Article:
Republican presidential candidate Mitt Romney’s and President Barack Obama’s visits to campus on Wednesday and Thursday have raised concerns about the ticketing distribution process.
On Friday, the Division of Student Affairs sent an email to students who entered the lottery for Gov. Romney’s event on Wednesday, informing them that there would no longer be a lottery to distribute tickets to the event.
The event, as per the Romney campaign’s request, was only open to members of the UM College Republicans and presidents of certain organizations, such as the Federacion de Estudiantes Cubanos (the Federation of Cuban Students, known as FEC) and SpectrUM, the LGBT student organization on campus. FEC, for instance, will receive nine tickets for its entire executive board.
Though the local Romney office and the Florida communications director for the campaign were given the opportunity to comment on the campaign’s decision, they did not respond to phone calls and emails.
Of the 750 total tickets, UM was originally given roughly 400, with 99 percent of those tickets going to students, according to Rudy Fernandez, vice president for government affairs. Student Affairs has been responsible for distributing the tickets according to the rules imposed by each campaign and by Univision, who rented the BankUnited Center Fieldhouse where the events will be held.
The small venue was selected based on considerations about the taping of the show.
According to a statement prepared by the University of Miami, “These broadcast events are a partnership between the political campaigns, Univision, Facebook, and the University of Miami. Because of rules imposed by the campaigns, the University had to give preference to politically affiliated student organizations and student leaders.”
Political science professor Joseph Uscinski, the advisor for UM College Republicans, however, believes the decision to limit the tickets to Gov. Romney’s event did not stem directly from the campaign. According to Uscinski, senior Alexander Alduncin, the president of the UM College Republicans, spoke to the Romney campaign Friday morning and was told that the decision to limit the tickets was made by Univision.
“The Romney campaign did not specify that it would only be college Republicans,” Uscinski said. “It would be Univision’s decision – it’s not particularly clear that it was Romney’s.”
Although restrictions were placed on the Romney event, the lottery was still in effect for the event with President Obama on Thursday. Still, certain organizations were guaranteed tickets to the event, just as they were for the Romney event.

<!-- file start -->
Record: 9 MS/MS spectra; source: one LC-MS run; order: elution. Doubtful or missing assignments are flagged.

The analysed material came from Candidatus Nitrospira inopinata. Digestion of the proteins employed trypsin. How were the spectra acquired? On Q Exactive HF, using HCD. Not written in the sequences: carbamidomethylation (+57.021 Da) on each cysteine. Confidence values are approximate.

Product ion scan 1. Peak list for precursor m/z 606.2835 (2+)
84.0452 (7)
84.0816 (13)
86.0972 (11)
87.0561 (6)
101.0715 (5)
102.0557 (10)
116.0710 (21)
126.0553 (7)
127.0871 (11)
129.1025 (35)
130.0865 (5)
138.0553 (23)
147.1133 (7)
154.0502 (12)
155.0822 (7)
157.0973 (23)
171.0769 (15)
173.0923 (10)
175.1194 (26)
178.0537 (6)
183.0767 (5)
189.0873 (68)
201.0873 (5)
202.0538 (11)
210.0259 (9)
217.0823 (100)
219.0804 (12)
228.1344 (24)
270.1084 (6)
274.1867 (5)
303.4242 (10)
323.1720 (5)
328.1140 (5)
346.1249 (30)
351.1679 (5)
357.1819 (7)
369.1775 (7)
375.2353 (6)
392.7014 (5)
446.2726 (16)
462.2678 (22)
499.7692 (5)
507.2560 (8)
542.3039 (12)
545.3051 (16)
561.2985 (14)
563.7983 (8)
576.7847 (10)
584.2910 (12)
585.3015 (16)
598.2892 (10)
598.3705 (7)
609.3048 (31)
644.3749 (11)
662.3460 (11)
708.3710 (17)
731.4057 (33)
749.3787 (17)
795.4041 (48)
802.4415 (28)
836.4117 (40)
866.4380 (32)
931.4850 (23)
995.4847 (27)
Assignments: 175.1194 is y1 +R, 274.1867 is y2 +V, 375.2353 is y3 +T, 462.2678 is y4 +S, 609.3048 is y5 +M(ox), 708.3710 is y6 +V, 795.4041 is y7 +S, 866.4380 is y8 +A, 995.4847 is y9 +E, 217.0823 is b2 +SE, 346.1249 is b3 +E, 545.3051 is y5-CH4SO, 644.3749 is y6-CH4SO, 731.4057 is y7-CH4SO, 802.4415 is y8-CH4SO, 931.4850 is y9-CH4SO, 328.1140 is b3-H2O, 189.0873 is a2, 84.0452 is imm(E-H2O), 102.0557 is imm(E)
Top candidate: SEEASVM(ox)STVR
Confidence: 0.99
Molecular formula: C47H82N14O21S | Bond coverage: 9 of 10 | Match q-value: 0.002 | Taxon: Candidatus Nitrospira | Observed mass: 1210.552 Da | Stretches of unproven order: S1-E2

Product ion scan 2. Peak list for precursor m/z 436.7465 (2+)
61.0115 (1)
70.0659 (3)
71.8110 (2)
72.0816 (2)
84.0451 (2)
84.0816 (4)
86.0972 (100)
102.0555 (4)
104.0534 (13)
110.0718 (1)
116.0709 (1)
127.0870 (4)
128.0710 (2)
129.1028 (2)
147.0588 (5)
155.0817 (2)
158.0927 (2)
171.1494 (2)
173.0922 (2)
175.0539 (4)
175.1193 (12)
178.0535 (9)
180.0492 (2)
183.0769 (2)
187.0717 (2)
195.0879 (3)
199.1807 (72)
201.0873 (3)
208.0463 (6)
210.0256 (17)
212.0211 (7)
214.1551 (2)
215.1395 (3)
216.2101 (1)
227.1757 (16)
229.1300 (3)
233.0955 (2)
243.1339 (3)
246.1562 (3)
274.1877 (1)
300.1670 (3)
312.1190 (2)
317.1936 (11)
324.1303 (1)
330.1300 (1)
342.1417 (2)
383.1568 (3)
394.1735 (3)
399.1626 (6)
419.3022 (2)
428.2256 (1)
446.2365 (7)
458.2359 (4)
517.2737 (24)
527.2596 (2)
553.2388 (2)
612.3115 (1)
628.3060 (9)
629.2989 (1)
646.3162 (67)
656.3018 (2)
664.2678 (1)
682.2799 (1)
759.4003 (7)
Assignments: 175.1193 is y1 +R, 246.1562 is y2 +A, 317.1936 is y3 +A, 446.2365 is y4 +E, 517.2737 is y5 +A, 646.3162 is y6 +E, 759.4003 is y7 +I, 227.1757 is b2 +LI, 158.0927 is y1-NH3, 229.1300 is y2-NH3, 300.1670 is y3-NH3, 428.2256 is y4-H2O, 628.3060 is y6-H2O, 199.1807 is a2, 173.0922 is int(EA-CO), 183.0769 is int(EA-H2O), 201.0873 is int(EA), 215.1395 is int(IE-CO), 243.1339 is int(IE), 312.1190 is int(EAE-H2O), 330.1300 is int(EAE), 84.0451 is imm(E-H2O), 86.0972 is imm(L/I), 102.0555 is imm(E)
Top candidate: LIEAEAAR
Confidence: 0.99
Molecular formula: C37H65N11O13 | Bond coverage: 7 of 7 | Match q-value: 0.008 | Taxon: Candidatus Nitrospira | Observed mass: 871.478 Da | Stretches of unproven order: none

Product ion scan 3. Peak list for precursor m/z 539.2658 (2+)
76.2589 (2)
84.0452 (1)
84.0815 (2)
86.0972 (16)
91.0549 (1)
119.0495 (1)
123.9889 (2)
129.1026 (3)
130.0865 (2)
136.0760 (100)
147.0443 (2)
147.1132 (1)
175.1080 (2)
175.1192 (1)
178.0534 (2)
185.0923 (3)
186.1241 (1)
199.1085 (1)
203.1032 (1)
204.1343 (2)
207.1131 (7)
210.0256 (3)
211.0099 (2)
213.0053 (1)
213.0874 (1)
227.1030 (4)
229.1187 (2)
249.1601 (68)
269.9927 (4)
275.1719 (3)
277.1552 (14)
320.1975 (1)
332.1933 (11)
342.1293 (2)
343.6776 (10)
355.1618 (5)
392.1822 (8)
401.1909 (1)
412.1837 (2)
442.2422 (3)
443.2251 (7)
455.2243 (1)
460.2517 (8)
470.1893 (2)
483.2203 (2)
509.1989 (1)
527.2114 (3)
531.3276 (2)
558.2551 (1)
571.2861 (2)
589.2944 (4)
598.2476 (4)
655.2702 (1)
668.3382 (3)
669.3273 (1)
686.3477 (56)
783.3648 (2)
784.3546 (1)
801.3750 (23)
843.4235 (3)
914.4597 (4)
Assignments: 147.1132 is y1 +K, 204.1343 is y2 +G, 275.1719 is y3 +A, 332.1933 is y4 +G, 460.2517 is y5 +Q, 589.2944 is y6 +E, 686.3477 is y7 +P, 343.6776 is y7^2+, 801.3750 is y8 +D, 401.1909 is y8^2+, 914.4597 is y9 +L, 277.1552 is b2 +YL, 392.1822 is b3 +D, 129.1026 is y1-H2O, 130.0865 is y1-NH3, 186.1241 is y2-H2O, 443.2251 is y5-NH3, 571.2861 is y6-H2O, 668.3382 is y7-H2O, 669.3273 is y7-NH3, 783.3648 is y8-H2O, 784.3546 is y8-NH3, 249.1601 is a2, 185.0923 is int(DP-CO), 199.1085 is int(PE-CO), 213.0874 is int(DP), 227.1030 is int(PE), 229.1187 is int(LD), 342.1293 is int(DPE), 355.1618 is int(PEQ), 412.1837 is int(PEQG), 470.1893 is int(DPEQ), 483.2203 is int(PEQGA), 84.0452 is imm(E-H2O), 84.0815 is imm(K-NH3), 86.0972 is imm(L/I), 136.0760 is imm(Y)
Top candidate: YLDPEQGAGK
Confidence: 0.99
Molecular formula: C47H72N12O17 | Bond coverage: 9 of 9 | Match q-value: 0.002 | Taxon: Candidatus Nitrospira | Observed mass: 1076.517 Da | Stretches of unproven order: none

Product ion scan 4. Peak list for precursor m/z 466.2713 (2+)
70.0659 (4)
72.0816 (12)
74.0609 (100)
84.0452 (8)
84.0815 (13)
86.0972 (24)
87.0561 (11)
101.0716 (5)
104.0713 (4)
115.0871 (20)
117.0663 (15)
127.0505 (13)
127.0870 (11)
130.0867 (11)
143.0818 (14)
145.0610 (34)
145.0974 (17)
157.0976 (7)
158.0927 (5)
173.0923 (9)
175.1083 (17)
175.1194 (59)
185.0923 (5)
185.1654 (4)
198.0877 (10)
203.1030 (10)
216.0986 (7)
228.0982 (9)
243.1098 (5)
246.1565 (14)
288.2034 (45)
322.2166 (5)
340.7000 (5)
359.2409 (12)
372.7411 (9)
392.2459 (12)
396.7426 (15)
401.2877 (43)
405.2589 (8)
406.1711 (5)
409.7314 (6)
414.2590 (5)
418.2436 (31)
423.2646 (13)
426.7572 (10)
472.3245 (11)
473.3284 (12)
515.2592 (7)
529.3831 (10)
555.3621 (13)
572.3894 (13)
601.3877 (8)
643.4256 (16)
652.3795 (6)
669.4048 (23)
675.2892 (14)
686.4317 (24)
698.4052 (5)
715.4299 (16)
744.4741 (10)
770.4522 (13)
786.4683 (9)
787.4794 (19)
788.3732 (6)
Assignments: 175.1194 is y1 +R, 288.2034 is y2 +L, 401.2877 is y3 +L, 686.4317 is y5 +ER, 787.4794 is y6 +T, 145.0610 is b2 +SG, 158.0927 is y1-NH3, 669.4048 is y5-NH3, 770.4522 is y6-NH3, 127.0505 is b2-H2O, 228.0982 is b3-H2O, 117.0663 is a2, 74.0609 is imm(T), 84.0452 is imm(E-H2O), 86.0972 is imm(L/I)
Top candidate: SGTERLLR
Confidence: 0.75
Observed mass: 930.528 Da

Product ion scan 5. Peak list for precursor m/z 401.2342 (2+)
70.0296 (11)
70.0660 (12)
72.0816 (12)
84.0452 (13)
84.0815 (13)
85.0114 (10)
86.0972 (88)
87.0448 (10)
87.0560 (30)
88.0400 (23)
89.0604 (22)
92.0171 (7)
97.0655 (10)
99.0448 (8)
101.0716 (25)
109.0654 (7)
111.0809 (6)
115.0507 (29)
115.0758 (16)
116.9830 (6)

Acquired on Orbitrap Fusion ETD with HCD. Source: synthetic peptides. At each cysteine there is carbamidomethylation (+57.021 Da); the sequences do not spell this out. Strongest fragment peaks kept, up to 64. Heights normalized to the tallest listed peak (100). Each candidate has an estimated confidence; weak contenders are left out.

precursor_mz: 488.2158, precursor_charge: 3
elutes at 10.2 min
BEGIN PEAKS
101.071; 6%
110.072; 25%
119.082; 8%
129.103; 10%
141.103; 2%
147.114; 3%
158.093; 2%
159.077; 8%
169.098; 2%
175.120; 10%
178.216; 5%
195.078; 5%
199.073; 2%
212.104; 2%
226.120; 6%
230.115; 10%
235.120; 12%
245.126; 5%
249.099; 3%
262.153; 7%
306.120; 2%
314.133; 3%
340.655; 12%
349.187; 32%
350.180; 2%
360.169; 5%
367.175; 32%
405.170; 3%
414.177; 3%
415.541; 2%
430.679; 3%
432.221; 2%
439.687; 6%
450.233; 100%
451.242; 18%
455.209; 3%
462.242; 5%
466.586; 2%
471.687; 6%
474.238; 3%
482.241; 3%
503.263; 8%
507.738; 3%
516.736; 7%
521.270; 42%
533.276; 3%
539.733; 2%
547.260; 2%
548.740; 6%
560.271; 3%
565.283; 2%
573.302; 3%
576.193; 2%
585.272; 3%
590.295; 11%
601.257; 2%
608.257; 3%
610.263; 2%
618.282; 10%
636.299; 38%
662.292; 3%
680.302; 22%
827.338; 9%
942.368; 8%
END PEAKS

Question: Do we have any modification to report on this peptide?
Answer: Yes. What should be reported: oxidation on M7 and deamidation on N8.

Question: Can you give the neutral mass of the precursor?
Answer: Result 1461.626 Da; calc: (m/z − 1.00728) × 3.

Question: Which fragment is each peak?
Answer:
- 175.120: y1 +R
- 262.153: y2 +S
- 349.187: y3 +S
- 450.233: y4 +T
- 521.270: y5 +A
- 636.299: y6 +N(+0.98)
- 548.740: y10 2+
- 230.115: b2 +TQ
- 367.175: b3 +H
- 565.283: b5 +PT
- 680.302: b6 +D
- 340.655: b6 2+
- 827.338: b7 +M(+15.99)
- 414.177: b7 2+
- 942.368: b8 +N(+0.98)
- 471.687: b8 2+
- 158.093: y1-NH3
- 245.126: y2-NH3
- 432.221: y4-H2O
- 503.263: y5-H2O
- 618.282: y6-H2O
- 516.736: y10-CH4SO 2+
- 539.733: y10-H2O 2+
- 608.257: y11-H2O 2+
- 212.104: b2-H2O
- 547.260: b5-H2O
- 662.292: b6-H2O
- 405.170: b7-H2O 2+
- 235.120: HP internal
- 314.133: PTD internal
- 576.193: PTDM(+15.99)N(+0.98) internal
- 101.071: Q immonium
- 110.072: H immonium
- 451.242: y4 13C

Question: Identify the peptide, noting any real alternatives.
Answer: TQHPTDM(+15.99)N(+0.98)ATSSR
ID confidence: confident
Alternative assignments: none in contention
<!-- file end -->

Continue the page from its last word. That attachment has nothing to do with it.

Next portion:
“There are only so many seats and the tickets need to be distributed somehow,” Uscinski said. “Most people will be unhappy, because most tickets won’t be available.”
Still, some Republican students who did not receive tickets to see presidential candidate Romney are upset with the way the tickets were distributed.
Junior Hailey Bush, a registered Republican, did not receive a ticket to the event. Although she was a member of the UM College Republicans last year, she has not been able to attend the organization’s events this year.
“I’m so upset!” Bush said. “My family is a huge supporter of the Republican party and they were so excited for me to go, especially since I was a part of UM College Republicans last year.”
Any limitations to ticket distribution would not infringe upon students’ freedom of speech, according to professor Samuel Terilli.
“They can do it, it’s a private venue,” said Terilli, who has practiced media, employment and commercial law for 28 years. “Candidates can dictate and have whomever they want. It’s not a violation of the First Amendment.”
Terilli also said he believes the decision directly reflects modern-day politics.
“I think it’s unfortunate when any presidential candidate feels that he or she can only stand in front of a hand-picked, guaranteed-to-be-friendly audience,” he said. “I think it devalues the political process. It makes it more of a staged theater than anything that’s truly authentic.”
The presidential candidates’ visits are part of Univision broadcasts, and will be aired on the Spanish-language station after each event. Univision, a TV station with studios and operations in Doral, will conduct the event in a question-and-answer format, with questions asked in Spanish and candidates answering in English. Translations will be provided when necessary.
“I know the university is doing its best to make sure that as many students that can attend, will,” Student Government President Nawara Alawa said. “It’s a shame that many students who were willing to hear candidates out might not be able to attend the events.”